By computing simulations with ongoing nutrient consumption and *p*_{d} = 0.8, we are able to identify the three growth regions (3.1), which are shown in figure 15. Including ongoing nutrient consumption causes a shift in the location of the three growth regions identified in §3, and thus must be considered when predicting experimental results based on known physical parameters. We emphasize, however, that ongoing nutrient consumption does not affect the existence of the three growth regions from §3 but only alters the values of *s* and *c*_{0} at which they occur. While the model could be further extended to include the degradation of stored nutrient by the cells, this would again only alter the location of the growth regions and hence is not considered here. Future models that include ongoing nutrient consumption should incorporate nutrient degradation in order to provide a more realistic representation of this process.

### 5.2. Bias due to nutrient concentration

The examples considered thus far have demonstrated that increasing the directional bias causes some colonies to change from uniform to filamentous growth. In all of these examples, the bias has been held constant throughout the simulation; however, in practice the transition to pseudohyphal growth of a yeast colony is typically attributed to nutrient deprivation, which can occur either when the medium contains little nutrient or when nutrient cannot diffuse with sufficient speed to feed the colony. This transition may be modelled by taking the initial bias to be , corresponding to uniform growth, and increasing this value as the local nutrient concentration falls. For the purposes of this study, we define the local concentration *c* at a given cell to be the average concentration within the lattice points that can be reached in at most two steps, as illustrated in figure 16.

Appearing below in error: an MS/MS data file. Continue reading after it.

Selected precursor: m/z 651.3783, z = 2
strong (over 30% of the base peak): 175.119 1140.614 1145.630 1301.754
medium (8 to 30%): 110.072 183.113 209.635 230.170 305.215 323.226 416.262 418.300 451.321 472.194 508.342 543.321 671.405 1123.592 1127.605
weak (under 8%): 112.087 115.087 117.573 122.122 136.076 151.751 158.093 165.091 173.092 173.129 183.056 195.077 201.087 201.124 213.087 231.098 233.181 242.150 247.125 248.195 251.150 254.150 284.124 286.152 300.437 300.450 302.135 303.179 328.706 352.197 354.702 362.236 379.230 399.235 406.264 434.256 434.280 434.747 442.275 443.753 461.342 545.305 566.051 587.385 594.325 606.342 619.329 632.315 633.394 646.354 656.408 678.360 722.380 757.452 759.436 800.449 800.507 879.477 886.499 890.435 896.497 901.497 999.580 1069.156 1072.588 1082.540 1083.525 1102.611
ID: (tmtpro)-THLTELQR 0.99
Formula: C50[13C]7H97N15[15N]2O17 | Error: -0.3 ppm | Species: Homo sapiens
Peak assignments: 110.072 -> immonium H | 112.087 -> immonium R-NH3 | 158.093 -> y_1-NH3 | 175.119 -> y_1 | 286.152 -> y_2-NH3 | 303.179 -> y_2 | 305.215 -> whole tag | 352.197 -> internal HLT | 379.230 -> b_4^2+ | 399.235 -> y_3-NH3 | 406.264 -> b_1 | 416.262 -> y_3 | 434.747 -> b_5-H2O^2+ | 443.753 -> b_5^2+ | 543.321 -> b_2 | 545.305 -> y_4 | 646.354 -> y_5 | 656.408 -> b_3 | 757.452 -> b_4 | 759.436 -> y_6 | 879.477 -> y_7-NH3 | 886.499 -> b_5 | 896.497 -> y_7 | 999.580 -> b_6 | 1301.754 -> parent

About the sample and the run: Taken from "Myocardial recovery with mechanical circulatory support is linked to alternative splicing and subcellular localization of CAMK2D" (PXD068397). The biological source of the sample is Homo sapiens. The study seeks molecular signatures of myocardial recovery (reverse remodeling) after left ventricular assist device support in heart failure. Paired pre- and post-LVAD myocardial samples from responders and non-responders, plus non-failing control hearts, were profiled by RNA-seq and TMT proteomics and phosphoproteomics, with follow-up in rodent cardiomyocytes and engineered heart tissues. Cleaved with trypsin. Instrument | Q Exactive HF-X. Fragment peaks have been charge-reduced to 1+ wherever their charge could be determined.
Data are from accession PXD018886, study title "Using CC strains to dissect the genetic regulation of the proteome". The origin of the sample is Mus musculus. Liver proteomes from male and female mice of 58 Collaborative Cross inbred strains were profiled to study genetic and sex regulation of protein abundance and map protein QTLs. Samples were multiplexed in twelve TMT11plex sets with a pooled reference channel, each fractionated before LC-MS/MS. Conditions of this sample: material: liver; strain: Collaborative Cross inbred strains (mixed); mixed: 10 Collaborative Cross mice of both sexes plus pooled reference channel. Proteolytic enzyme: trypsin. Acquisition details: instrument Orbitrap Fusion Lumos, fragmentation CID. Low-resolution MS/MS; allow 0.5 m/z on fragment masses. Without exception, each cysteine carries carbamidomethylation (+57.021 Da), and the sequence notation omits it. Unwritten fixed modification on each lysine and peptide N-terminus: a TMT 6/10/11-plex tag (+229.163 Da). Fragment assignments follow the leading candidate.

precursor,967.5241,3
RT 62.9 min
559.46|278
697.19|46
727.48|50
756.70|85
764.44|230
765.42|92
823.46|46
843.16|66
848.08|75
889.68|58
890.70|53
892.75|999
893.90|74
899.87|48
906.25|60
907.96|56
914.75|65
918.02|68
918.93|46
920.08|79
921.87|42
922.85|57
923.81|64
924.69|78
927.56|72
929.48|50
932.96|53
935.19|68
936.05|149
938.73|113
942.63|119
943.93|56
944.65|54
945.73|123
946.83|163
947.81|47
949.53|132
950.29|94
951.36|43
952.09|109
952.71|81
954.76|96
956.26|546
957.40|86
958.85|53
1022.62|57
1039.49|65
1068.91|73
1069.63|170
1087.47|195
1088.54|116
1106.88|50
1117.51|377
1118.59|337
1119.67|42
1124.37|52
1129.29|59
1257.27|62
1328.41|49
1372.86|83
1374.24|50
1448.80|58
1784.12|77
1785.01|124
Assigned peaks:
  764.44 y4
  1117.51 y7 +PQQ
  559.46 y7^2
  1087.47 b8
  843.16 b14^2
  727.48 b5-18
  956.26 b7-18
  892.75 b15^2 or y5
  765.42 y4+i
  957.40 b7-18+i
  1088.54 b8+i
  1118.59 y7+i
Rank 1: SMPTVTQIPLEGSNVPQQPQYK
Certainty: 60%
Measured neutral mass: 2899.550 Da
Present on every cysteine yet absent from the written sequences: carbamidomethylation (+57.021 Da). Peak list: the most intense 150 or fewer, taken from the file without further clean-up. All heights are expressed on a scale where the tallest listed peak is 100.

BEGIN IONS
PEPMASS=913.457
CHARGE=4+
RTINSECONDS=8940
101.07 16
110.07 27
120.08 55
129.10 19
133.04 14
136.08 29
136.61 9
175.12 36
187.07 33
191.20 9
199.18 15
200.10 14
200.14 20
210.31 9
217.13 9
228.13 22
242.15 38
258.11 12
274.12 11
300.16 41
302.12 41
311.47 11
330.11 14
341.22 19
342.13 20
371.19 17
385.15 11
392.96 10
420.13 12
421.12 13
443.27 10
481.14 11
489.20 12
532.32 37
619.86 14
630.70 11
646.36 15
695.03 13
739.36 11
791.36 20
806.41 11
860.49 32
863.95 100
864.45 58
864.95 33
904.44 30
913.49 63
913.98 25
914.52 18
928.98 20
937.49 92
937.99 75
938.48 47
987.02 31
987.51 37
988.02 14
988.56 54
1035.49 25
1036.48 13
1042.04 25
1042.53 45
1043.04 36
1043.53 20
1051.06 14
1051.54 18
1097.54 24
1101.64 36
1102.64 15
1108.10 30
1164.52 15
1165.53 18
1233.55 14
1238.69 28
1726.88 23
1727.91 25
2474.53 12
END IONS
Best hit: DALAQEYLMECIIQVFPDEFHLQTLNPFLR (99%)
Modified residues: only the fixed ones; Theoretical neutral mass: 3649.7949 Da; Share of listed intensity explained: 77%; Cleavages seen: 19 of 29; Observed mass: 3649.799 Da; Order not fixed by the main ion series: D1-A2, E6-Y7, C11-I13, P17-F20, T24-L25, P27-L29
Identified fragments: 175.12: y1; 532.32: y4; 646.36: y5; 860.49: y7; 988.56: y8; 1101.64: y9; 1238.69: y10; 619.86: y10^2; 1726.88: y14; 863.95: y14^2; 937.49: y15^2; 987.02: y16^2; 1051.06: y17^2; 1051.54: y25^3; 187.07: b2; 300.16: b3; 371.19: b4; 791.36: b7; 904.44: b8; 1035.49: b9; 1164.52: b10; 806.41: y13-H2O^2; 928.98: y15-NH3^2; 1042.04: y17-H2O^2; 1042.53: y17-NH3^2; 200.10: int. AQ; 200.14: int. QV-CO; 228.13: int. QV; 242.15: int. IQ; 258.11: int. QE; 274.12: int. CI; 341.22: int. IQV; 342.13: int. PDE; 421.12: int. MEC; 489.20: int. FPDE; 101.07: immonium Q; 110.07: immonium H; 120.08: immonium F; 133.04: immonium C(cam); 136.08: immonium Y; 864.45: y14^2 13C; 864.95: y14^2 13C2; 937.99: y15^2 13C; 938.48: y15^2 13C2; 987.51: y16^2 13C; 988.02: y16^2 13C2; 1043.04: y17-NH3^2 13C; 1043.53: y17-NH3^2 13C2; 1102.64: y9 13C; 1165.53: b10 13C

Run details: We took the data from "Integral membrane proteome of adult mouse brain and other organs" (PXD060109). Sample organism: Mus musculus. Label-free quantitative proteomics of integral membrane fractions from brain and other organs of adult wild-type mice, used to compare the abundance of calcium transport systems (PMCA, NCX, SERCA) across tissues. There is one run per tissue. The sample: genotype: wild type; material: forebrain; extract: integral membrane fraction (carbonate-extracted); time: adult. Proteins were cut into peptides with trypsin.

We here consider two forms for this change. The first is a linear transition from unbiased growth () at nutrient concentrations above some critical concentration *c*_{t} to biased growth (*p*_{d} = 1) at local concentration *c* = 0. This corresponds to setting
In the second form, the growth is uniform () for local concentrations *c* > *c*_{t} and jumps to a bias of 0.8 for 0 < *c* < *c*_{t}, which is described by
To facilitate a general investigation of this transition, the value of *c*_{t} is chosen to be the minimum amount of nutrient required to reach *ρ* = 0.5 with *L*_{x} = *L*_{y} = 100 and *ν*_{0} = 100, so that
In practice, the value of *c*_{t} depends on the strain of yeast used and must be determined experimentally.